It’s release day for How We Began, an anthology with stories from six absolutely incredible authors! I’m so excited about this book, not only because of the theme– the beginning of new relationships and new phases in life– but also because it benefits an incredible cause.
You can read my review of each story here (spoiler: they’re all incredible. ALL OF THEM!), and keep reading for an excerpt from two of the stories (randomly chosen, because I literally wanted to include ALL of them!), as well as your chance to win a $25 gift certificate!
How We Began, an Anthology
Authors: Alexis Hall, Amy Jo Cousins, Annabeth Albert, Delphine Dryden, Geonn Cannon, and Vanessa North (ed. Edie Danford)
Publication date: November 9th 2015
Genres: LGBTQ+, New Adult, Romance, Young Adult
How does love begin? A glance, a gesture, an unexpected offer of help from a stranger… or from a good friend. A smile across a counter at a coffee shop or video store. A secret revealed in a song from another place and time. Or in a love ballad crooned at a high school dance.
In this anthology of never-before-published sweet LGBTQ+ stories, six authors explore the beginnings of love between young and new adult couples. All proceeds will support The Trevor Project’s work with crisis intervention and suicide prevention for LGBTQ+ youth.
A Song for Sweater-boy by Vanessa North
After class, I’m digging in my locker for a new pen when a body slams into the door next to mine, and the face sucking starts. Ash is pressed up against the orange lockers by a girl with blue pigtails and hairy legs, and she seems to be trying to find his tonsils with her tongue. I avert my eyes, but not before noticing she’s definitely the same girl who was cooing over him last week.
“Love you,” she murmurs, her hands slapping the lockers next to his head. “Text me after you get out of that thing today, okay?”
“Yeah.” His voice is all breathless. I pinch my eyes shut. That’s like a sex voice. Like he’s thinking about having sex with that girl.
My gut churns over a sharp stab of jealousy as I finally, finally find the pen. I shove it into my backpack and resolve to clean my locker so I can find what I need easier. I slam it shut and rush down the hall, face flaming.
Why do I care if Ash Cooper wants to have sex with girls? Every boy I ever crush on wants to be with girls. Maybe I’m just irritated by how easy it seems to be for straight people to find someone to date. Or neurotypical people. I’m pretty sure Ryder from the GSA has a boyfriend, and he’s not even cute like Ash Cooper.
I turn around. The blue-haired girl is gone, and Ash’s hand is on my open locker door. I brace myself for the teasing but he just smirks at me and slams my locker shut.
“You were in such a hurry to get away, it bounced.”
“Sorry.” Why am I apologizing to him?
“Why are you apologizing to me?” His smirk widens to a smile; I turn and start walking again.
“Sorry!” I call back over my shoulder, walking faster. I hoped this year would be different, but that smile reminds me of the way the bullies always act like they’re your friend before they stick your head in the toilet.
“Hey, wait!” He calls after me, but my calculus classroom is right there, and I step inside just as the bell rings.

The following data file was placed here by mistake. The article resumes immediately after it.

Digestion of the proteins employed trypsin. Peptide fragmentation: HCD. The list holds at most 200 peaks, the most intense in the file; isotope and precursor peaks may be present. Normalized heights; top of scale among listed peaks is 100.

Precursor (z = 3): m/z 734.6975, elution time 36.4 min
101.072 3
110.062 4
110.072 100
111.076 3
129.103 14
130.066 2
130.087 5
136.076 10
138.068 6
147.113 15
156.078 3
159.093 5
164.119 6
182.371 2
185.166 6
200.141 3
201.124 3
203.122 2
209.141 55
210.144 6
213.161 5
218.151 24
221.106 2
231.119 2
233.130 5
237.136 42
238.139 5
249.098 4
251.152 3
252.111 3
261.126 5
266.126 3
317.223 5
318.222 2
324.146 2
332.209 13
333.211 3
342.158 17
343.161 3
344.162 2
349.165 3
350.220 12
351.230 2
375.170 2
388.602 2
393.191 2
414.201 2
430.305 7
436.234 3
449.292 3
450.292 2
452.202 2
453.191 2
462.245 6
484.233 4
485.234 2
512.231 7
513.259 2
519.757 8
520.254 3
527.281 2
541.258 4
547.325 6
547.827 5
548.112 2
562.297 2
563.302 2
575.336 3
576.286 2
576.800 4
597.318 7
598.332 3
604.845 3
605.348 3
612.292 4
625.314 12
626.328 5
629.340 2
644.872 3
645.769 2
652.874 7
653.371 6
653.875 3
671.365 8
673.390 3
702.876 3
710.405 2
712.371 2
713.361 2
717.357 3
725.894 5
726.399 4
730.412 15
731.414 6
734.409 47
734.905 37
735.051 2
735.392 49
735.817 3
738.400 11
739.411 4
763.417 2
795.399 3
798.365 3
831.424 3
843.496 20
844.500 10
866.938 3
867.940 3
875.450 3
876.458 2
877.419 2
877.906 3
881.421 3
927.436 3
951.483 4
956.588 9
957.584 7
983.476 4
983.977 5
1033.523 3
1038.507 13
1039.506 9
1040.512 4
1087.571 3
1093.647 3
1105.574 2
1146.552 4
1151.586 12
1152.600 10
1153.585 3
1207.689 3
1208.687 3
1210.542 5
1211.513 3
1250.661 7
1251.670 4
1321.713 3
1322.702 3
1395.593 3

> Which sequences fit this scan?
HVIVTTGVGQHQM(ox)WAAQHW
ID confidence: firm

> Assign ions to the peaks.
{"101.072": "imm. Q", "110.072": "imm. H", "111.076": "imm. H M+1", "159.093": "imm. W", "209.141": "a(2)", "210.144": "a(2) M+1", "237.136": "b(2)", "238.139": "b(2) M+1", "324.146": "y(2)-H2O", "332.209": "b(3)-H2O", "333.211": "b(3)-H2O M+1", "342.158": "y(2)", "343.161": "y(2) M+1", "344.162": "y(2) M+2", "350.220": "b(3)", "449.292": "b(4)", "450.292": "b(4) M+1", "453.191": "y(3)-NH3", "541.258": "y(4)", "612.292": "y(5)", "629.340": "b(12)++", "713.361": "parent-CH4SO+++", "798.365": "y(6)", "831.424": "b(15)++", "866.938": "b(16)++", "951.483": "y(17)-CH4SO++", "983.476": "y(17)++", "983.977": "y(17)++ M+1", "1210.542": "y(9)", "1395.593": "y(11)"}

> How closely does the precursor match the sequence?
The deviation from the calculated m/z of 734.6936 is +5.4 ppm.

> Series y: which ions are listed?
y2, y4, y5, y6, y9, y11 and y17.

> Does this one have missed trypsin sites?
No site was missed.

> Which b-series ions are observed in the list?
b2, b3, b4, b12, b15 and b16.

A Taste of Coffee and Cream by Amy Jo Cousins
The third time she changes clothes in the coffee shop bathroom by the bus station, the boy behind the counter busts her.
“Wait,” he says when she picks up her coffee from the scratched glass case that holds purple-stained blueberry muffins and sticky Rice Krispies treats.
Her heart seizes, then pounds like a rabbit’s. She’s been so careful, never changing in the same bathroom twice in a row before today. But there are two one-person bathrooms here and the tiny blue tiles on the floor are clean, so she doesn’t worry about putting her backpack down.
The boy is holding one hand in the air. His nails are bitten down and his first two fingers and the outside edge of his hand are stained blue with ink.
“Do you even like coffee?” he asks her. She looks at him, confused. “You always scrunch up your nose and make a face when you drink it. Like you hate it.”
“I don’t really like it black.”
He holds out his hand, asking for her cup. “I can fix it. Tell me how you take it.”
She hesitates. Once, at the diner on the next block, she ordered it the way she actually likes it, and the guy there repeated her words with a leer, his lip curled like a dead leaf.
“Extra cream. Three sugars.” She stares past the boy’s shoulder while he pours out some of the black coffee. Adds cream, sugar. He hands her the cup and watches expectantly.
She sips it and smiles without thinking when the rich, sweet taste explodes in her mouth. The boy smiles back, which makes her stop. Smiles are dangerous from boys.
“Jude, right?” She orders a cup of coffee every time, and once the shop had been busy enough that he’d asked her name, writing it on the cup with a blue Sharpie. He touches two fingers to the side of his forehead. She is watching him so hard, while trying not to look like she is paying attention at all, needing to figure out if he’s about to make fun of her. Or worse.
“I’m Owen. I’ll get it right from now on. Don’t worry.”
She almost laughs but the sound gets stuck in her throat. Worry is all she knows.
Despite that, she comes back to the coffee shop every time she takes the bus to this town an hour from her own. The boy never once says extra cream like it’s dirty.
He always smiles at her.
Click on the image below for your chance to win a $25 Amazon gift certificate (open worldwide)!